Chapter 14: An Unpleasant Storm of Spells
The passage ahead of her ended in a gaping hole, where the room it had once led to was missing. Jallana hurtled toward the sunlit sky beyond.
The end of the hallway promptly exploded in her face.
Angry emerald flames, the shattered ceiling whirling past her as it started to break apart and fall… Jallana slammed shoulder-first into unyielding stone with teeth-loosening force, and then tumbled back down the passage limp and helpless, one of her swords clanging away from her.
The gasp of pain was her own, but she knew Darrance Oroon felt it, and felt a tiny measure of satisfaction at that.
The emerald fire didn’t fade but hung in the air, seething and whirling and spitting out long streamers of reaching flame. The way out was blocked.
Or was it?
Droon was already sending her bruised and gasping body swooping down to retrieve her fallen blade, and then soaring up, up to the newly-gaping rents in the ceiling. They opened into darkness, not sunlight, but that room above might well have doors or shuttered windows that could be forced open—
She soared up into it, and had just long enough to hear and recognize an all-too-familiar whistling before arrows were thudding into her.
“Ransssssur!” Kadreth hissed, his fury spitting worms onto the table. “Ransur and Damryn and Thornan and Halorn! Where did they come from? Who else dares to raise our meat?”
The lich on the far side of the table stood very still.
Kadreth Whitecloak whirled toward Brethniir, setting several scrying-spheres spinning in his rage—and then saw, and realized, and froze.
“Lord of the Brazen Tower,” he whispered, “we agreed on this. You spoke of trust between us. This is trustworthy?”
Brethniir’s skull turned to regard the seething Worm That Walks, and said, “We agreed not to raise Ransur and the others for the attack on the Bowl-Idol, and I did not. I should not have worked these raisings without telling you, yes; yet I knew it was necessary, and we lacked time for dispute between us, so I -”
“Prepared your own private force, to wrest whatever our prize Proud Slayers found away from what was left of them, for you rather than us!”
“Kadreth, do you truly believe I had any such intention?” The lich’s deep, hollow voice sounded somehow sad. “How could they do so without you being aware of it, and hurling spells at me right then? I but prepared a second strike - and lo, we find ourselves in need of it!”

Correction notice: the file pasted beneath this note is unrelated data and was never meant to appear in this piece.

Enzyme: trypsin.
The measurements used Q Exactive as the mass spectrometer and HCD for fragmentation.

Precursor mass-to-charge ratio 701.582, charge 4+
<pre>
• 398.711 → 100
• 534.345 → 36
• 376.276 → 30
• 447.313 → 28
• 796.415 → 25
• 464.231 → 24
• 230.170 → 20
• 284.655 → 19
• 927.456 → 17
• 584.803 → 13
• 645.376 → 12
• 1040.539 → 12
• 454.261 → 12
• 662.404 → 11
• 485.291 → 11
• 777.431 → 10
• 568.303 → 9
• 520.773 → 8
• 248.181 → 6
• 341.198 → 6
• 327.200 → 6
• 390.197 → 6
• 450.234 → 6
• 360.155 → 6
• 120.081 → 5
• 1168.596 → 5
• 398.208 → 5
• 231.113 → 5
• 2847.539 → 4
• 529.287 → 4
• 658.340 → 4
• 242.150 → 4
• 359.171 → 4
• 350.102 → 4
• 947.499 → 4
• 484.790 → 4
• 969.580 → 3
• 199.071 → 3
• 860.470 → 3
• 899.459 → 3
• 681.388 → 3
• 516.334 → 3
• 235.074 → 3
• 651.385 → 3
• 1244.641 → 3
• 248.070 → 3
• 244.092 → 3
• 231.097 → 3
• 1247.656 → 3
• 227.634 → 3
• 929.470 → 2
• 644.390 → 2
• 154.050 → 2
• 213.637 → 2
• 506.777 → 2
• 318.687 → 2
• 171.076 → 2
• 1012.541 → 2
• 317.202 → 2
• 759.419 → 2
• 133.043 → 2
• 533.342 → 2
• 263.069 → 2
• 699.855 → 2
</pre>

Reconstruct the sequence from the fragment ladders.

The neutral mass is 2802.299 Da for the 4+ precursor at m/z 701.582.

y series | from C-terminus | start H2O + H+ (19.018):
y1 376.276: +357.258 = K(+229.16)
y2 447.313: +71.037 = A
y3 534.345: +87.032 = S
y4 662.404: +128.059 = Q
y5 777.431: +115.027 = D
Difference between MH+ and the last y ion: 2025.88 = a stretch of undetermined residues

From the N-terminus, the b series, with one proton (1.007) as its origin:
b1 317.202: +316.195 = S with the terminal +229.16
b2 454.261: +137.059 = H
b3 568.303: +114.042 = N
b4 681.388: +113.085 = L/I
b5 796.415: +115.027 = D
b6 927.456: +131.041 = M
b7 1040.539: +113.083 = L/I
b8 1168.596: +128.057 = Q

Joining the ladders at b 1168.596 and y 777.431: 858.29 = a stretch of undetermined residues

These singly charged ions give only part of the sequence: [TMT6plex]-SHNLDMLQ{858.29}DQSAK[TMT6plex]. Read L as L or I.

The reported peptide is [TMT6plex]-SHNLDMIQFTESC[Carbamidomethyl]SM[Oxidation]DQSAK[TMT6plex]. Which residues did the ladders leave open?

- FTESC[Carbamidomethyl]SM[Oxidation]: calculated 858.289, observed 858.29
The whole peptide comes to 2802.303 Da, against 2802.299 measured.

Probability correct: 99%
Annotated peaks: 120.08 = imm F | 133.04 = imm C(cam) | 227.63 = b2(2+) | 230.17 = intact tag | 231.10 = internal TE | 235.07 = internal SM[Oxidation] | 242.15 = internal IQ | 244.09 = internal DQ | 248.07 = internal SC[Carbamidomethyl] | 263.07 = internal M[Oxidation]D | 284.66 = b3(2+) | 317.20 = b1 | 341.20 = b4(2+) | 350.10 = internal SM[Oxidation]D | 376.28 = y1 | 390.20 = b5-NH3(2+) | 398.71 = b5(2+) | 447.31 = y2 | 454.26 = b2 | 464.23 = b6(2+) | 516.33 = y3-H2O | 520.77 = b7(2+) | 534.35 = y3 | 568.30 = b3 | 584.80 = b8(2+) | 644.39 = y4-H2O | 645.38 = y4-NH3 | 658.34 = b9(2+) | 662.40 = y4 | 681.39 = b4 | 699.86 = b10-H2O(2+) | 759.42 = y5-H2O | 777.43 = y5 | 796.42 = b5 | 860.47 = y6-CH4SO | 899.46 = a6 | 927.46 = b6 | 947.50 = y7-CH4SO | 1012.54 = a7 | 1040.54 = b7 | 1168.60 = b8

Kadreth turned abruptly away and adjusted his mask, the hands of writhing worms that held it trembling violently. “We’ll speak more of this later,” he hissed, taking a step toward the nearest scrying-sphere.
Burning, biting deep through her battered armor… pain!
Fury burned in her head, too, as Darrance Oroon raged, his chill ebbing in her mind, delivering Jallana into the full searing of her hurts.
She was sagging in the air, flying blind, bristling with a handcount of arrows, two of them deep-set. Jallana whimpered, trying to breathe, feeling wet and rent and afire inside.
Sudden heavy blows came cleaving into her, each a dullness with slicing steel at its heart, shrieking sparks from her armor as more of it fell away. Swords were hacking her, chopping at her like a butcher quartering a hog… her right arm flopping limp and useless as a vicious cut spun her away down the room.
“Cut her apart!” someone hissed, a voice she knew. Ransur.
“I - ”
“Damur, see this knife?” Ransur’s voice was silken-soft.
“Uh, ah, aye, chop her—wind-swift I am, Rann! See it done, see it done!”
Jallan tumbled, hearing the thunder of Damryn’s heavy boots charging nearer. Darrance Oroon was fighting to make her speak, spitting out her blood to do so, choking in her - his - haste, but it was all fading, all seeming so far away…
She was drifting along so low to the floor that the fingertips of her dangling arm trailed along the ancient cracked stones.
Then Darrance’s fury and turmoil burst into a flaring flame of triumph that warmed Jallana. She realized the echoing flood of words from her lips had abruptly ceased, to the accompaniment of an intricate gesture sketched in the air by her good hand.
Dimly she was aware of a sudden crackling, a hushed heaviness that seemed to slow to drifting idleness the hurried movements of the warrior Damryn. He loomed up over her, his well-used broadsword sweeping—slowly, so slowly—up on high, nicked and notched edge gleaming, to slice down at her.
Then in a thunder so abrupt that it forestalled his strike and made them both wince, whatever spell the Oroon had cast through Jallana burst out of her in a great crashing wave of steel-hard, stabbing-spined air, an invisible lacerating and flailing force that swept Damryn away, broken-limbed and screaming, in its race to reach the others.
Ransur threw a futile knife, then another—and then turned and ran, leaping and racing in frantic haste to get away from the magic that had now left Damryn and the close-mouthed, massively-armored Thornan bloodily diced, and was reaching for the shouting, vainly-running Halorn.
The tall, haughty priest almost clung to his life.
He was still two hard-running strides short of safety when the Oroon’s ebbing spell reached and clawed its weakening way over him, fading but still strong enough to lay his back bare down to the bones, shredding vestments and flesh.
Halorn fell dead on his face without another word, leaving Ransur alone still alive, half a panting, whirling way up a crumbling stone stair.
The spell reaching for him faded, and he turned, gasping for breath, to see it dwindle.
Jallana sank to the floor, two of the arrows she was wearing scraping fresh agony along the stones.
A slow sneer rose on Ransur’s face, and built into a smile worthy of any wolf.
“Well, now, Jallana So Strong,” he purred. “Who’s the mightier of us two at the last, hey?”
And he drew a gleaming-sharp knife from his boot, balanced it mockingly on a fingertip—and then threw it at her, hard and fast.
His aim, as always, was dead true.